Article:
The deceleration of trade in 2018 was driven primarily by Europe and Asia due to their large share in world imports (37 per cent and 35 per cent, respectively). After recording strong increases in 2017, Asia saw its trade growth moderate in 2018. Meanwhile, Europe's exports stagnated throughout the year while its imports declined gradually.
And, despite heightened trade tensions, a buoyant US economy contributed to strong import growth of 5.0 per cent in 2018. "Other regions", encompassing Africa, the Middle East and Commonwealth of Independent States saw export growth accelerate to 2.7 per cent. South America's trade flows have continued to recover gradually but have been buffeted by weaker external demand and domestic economic shocks.
World commercial services trade recorded strong growth in 2018 for the second consecutive year. Goods related services registered the strongest expansion, with a 10.6 per cent increase in current dollar terms. The weakest growth was in transport, which rose by 7.1 per cent. Commercial services overall grew 7.7 per cent in 2018.
WTO’s forward-looking trade indicators have turned negative in recent months, including the WTO's World Trade Outlook Indicator (WTOI).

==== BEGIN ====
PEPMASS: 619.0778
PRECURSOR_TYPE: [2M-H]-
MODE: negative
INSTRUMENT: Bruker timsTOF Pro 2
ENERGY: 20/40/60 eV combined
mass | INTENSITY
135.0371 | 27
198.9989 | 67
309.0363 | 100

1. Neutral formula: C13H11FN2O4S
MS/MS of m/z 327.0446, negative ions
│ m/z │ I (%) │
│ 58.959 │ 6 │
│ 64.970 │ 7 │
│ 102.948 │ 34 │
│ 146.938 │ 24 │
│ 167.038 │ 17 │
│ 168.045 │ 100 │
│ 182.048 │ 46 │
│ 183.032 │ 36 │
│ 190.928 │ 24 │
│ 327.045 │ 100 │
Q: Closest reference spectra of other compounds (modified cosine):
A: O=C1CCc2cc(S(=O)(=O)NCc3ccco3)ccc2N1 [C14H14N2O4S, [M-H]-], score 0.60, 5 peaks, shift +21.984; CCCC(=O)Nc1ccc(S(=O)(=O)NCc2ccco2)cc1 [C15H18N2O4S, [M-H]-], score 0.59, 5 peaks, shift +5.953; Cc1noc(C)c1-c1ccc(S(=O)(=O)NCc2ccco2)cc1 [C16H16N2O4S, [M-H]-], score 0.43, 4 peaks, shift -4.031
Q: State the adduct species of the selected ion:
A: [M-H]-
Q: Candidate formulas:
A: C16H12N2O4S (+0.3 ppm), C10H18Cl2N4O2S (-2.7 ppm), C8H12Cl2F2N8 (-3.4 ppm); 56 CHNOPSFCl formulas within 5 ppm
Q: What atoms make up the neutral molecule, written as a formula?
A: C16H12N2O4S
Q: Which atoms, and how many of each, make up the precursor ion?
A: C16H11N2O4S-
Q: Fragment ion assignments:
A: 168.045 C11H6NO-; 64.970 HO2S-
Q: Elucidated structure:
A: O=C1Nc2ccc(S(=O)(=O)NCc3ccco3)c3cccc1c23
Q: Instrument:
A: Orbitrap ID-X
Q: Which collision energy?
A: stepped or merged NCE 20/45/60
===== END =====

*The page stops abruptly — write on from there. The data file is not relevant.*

WTO’s index of economic policy uncertainty, mostly based on the frequency of press reports, has risen consistently over time, peaking at 341 in December 2018, coinciding with the US government shutdown and US trade negotiations with China. To the extent that economic uncertainty deters investment, WTO said, it can have a negative impact on trade since capital goods tend to have high import content. Conversely, a lowering of trade tensions would be expected to stimulate both investment and trade.
If current GDP forecasts are realised, the WTO expects the volume of world merchandise trade to grow by 2.6 per cent in 2019, with stronger expansion in developing economies (3.4 per cent for exports, 3.6 per cent for imports) than in developed ones (2.1 per cent for exports, 1.9 per cent for imports). World trade growth should pick up slightly in 2020 to 3.0 per cent, with growth in developing economies (3.7 percent for exports, 3.9 percent for imports) again outpacing developed countries (2.5 per cent for exports, 1.9 per cent for imports). Most risks remain firmly on the downside, with upside potential hinging on a relaxation of trade tensions, WTO added.